A friend of mine from the Starbucks coffee gang in Ormond Beach, Fla. sent me a note the other day, just to say hello. (Due to the privacy regulations I can’t mention his name; it’s John Stewart.) He said there wasn’t much to report except that the group is now back inside Starbucks, but gone are the days of 12 people pulling up chairs and sitting around a coffee table for a group conversation. They now sit one or two at a table in a pattern that spreads across the room.
The place is noisy. Hissing, clanging and banging exotic beverage appliances blast a symphony across the room that reverberates beneath a vaulted metal ceiling. It’s near impossible to carry on a group conversation in that atmosphere. He said they nod, as though they actually heard what someone said. Not that it matters much if they miss it. The same missive will come around again in a day or so, such is the conversation of old coots.
John is right in his observation; I circulate through three of these old coot coffee gatherings: one in Florida and two in New York. None of us pay close attention to what is being said. We’ve heard it before, so many times that we know the specifics better that the person telling it. We only listen so we can correct him when he gets mixed up with the facts. We jump in with gusto to point out the error. The usual response is, “Oh yea; you’re right; I didn’t finish first in the 10-K race, it was my cousin. But, I finished, and ahead of some of the runners.”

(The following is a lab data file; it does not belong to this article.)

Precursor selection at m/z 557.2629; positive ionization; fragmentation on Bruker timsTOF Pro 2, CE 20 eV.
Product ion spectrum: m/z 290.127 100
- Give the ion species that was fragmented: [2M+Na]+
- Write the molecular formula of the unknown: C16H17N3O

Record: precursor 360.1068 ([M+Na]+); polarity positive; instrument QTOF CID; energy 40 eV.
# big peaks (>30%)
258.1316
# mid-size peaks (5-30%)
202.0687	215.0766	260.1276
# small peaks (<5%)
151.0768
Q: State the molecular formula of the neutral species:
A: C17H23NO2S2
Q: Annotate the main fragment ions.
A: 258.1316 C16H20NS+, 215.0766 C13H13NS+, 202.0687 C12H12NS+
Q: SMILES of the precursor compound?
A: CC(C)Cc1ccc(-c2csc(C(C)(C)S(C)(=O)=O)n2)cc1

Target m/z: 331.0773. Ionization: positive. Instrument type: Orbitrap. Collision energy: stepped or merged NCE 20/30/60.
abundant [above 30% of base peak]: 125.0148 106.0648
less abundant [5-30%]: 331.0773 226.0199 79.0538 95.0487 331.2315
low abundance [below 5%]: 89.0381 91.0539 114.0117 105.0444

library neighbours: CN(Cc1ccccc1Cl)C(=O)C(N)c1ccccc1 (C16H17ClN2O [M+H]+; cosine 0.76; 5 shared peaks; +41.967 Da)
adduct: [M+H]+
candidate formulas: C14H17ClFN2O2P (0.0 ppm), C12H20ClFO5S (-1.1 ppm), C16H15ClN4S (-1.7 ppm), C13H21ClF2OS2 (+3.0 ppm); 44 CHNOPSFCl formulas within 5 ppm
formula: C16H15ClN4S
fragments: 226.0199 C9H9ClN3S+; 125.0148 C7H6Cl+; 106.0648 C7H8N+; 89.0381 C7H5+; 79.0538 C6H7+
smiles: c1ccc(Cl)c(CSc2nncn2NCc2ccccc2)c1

These “stories” are re-circulated so often that many times they are introduced with a disclaimer, “Stop me if I’ve told you this before.” If you don’t respond quickly you get the re-run. Even then, it rarely stops them. They are then subject to unrelenting interruptions, designed to wear them down. Especially when they go off on a jag about their latest medical adventure.
Now that I’ve come to the end of this article, I can’t help but wonder if I’ve said it all before.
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